Drug law reform continues developing in the right direction in several Latin American and Caribbean countries. In Jamaica, for example, a law legalizing the cultivation and consumption of ganja for medicinal, religious and research purposes came into force, as well as the decriminalisation of possession for personal use. Jamaica also spoke out at the UN Thematic Debate in New York. On May 7th, the minister addressed the UN High Level Thematic Debate on international drug policy, highlighting Jamaica’s perspectives on drug control policies and participating in a debate that encourages open and inclusive discussions. Amongst the outcomes Jamaica would like to see from UNGASS is “the establishment of an Expert Advisory Group to review the UN drug policy control architecture, its system-wide coherence, its treaty inconsistencies and its legal tension with cannabis regulations.”
The Central American region connecting North and South America has traditionally been an area with intensive trafficking routes, of drugs, weapons and people. Drugs trafficking routes over land and sea have existed for decades, transporting mainly cocaine from the Andean region to the United States and Mexico.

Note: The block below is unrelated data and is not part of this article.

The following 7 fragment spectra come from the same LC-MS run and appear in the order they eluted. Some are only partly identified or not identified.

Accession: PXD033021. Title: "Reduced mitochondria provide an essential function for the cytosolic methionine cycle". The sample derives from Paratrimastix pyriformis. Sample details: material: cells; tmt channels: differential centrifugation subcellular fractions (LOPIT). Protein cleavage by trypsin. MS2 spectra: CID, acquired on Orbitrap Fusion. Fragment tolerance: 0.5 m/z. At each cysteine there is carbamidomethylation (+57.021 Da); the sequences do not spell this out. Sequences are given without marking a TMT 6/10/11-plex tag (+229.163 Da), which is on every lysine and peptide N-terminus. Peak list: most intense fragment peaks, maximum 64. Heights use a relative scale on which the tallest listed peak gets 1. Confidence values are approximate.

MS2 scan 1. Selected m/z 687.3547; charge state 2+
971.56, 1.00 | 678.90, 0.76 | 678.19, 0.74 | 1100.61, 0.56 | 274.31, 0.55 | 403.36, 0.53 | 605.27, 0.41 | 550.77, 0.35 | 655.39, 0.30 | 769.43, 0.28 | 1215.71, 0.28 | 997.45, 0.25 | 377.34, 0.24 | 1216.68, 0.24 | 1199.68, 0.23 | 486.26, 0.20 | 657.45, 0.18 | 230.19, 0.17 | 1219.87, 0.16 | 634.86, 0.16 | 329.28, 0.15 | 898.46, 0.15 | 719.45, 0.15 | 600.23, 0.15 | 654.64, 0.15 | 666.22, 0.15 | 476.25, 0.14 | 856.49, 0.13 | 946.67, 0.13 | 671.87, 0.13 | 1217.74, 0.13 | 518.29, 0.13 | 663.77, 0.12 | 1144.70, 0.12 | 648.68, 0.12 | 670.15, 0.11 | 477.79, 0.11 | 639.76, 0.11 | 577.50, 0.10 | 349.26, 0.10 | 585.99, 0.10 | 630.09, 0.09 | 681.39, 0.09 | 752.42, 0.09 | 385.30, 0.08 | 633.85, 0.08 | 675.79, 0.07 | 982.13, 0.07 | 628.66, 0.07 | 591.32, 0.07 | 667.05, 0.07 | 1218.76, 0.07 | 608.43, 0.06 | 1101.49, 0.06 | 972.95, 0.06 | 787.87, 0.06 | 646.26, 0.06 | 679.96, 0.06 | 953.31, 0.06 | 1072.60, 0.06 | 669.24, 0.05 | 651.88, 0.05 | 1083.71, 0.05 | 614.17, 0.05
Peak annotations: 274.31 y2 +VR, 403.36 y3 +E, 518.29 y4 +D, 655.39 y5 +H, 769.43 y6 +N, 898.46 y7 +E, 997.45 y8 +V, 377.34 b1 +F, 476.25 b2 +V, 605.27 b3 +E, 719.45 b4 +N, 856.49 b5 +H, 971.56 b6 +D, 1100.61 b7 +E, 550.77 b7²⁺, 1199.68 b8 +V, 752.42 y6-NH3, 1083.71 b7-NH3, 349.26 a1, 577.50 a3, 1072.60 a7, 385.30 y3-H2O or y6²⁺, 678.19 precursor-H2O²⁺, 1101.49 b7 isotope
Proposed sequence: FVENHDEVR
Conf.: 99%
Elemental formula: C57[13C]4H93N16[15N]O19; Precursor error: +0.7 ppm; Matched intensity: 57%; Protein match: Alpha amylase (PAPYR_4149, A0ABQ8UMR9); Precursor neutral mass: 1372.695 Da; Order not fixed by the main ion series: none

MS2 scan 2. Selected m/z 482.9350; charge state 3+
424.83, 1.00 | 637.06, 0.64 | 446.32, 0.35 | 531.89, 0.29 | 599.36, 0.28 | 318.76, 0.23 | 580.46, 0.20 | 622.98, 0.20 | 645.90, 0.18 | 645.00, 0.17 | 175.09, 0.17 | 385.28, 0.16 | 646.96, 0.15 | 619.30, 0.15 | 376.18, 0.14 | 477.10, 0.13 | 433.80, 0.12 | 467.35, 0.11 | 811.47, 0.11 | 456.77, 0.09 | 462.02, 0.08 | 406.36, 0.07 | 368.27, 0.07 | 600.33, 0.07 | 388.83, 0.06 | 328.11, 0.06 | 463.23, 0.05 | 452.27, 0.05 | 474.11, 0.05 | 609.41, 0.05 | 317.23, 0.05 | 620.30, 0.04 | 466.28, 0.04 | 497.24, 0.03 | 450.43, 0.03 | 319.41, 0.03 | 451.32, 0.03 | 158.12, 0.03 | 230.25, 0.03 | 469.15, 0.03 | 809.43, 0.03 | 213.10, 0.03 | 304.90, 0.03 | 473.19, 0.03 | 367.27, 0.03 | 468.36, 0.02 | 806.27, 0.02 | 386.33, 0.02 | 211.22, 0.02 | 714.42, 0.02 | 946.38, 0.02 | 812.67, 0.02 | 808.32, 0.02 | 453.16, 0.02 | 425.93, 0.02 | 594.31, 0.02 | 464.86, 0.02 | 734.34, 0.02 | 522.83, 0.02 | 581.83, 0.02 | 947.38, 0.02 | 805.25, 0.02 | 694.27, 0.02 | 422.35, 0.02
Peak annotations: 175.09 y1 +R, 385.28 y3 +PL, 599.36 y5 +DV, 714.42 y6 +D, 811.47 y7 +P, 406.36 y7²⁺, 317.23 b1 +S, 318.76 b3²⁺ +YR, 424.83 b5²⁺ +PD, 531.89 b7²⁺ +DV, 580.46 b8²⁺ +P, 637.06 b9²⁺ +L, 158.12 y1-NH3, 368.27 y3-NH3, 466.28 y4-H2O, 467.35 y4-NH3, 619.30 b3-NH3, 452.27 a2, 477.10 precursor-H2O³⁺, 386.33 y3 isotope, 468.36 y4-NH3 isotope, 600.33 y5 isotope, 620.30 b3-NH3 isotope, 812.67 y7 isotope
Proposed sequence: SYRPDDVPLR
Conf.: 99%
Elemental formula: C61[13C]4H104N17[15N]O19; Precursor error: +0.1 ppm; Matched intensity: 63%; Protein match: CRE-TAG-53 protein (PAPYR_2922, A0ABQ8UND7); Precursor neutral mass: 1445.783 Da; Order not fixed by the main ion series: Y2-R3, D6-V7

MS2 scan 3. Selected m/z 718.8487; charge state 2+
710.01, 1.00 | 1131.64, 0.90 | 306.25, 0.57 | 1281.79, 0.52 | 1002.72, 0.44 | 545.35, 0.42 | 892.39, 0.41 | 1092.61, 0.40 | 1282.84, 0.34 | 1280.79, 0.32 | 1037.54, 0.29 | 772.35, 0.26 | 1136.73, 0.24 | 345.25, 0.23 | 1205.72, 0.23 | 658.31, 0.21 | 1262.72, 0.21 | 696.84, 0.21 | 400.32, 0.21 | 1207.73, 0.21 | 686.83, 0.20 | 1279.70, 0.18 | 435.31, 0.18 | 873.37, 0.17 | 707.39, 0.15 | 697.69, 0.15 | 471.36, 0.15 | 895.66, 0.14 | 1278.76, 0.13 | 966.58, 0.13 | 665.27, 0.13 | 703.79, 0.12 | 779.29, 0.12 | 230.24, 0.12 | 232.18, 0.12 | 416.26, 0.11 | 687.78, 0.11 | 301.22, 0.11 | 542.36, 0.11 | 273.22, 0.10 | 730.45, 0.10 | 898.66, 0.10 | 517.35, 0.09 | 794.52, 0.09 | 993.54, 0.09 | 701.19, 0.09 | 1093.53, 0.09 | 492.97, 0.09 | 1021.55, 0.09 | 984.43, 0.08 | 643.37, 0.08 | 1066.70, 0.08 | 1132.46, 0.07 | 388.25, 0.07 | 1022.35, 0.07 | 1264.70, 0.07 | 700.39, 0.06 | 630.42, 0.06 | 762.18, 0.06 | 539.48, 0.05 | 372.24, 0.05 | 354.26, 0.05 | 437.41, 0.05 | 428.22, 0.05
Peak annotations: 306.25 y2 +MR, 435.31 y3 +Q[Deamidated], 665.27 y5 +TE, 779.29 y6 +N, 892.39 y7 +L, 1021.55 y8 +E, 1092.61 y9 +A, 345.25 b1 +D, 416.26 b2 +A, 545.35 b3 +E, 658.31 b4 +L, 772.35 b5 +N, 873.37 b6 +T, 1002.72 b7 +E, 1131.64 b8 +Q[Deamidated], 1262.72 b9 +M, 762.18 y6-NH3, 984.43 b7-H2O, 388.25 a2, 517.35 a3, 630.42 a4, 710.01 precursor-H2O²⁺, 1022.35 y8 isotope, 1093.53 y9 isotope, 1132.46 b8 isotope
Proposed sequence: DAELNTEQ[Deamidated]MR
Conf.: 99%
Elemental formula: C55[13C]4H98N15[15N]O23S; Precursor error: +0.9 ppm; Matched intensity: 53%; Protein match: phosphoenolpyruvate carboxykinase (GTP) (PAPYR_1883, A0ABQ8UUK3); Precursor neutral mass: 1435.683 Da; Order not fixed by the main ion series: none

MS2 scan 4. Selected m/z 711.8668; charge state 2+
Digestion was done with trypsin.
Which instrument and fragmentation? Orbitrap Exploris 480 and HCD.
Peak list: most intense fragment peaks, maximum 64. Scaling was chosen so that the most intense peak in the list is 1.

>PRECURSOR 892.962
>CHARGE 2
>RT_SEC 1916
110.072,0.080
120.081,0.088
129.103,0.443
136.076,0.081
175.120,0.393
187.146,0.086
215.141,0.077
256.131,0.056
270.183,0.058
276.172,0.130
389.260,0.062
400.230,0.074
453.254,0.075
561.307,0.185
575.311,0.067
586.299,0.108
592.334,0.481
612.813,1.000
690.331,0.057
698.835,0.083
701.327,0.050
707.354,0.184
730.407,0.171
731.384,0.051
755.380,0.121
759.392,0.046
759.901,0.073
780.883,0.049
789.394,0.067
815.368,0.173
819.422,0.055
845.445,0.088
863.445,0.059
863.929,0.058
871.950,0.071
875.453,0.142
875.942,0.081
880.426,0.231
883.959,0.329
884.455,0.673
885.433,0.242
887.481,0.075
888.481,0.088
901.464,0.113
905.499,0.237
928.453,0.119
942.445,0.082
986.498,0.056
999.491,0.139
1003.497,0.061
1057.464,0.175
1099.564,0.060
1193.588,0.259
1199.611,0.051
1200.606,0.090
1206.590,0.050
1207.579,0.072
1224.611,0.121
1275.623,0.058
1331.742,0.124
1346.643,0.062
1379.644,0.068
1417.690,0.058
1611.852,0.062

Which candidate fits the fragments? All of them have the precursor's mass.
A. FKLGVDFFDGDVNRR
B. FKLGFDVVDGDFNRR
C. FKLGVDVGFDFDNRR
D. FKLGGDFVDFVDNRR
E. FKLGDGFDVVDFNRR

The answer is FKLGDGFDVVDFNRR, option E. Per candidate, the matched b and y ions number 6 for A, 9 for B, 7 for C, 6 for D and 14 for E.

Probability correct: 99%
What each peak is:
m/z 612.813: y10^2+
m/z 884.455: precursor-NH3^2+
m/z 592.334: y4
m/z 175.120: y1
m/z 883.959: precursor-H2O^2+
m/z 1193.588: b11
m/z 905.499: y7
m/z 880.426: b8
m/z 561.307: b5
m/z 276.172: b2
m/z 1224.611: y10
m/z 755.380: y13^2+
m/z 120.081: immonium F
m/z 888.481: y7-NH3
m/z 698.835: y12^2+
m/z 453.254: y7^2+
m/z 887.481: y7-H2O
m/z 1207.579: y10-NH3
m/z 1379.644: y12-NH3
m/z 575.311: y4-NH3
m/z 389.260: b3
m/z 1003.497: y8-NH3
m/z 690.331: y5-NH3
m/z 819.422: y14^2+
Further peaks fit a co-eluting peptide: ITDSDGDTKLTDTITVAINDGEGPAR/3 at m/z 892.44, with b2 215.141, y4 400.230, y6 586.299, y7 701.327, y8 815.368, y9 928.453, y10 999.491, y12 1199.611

When you hear the phrase “cannabis advocate,” you might picture someone with wild hair and a Bob Marley T-shirt. But Gerald Murray is nothing like that. At a news conference on Tuesday morning, he was smartly groomed and wore a blazer.
In this edition, the 5th Latin American and 1st Central American Conference on Drug Policy aims to be a platform for discussion and elaboration of solution-oriented proposals. The production and use of drugs is a complex phenomenon, with multiple manifestations according to the historical moment, cultural environment, economic model, the particular circumstances of a country, the different significances assigned by subjects, as well as the actual differences between substances. Nevertheless, it is reduced and homogenized as the “drug problem”, as if it was a uniform, unhistorical phenomenon.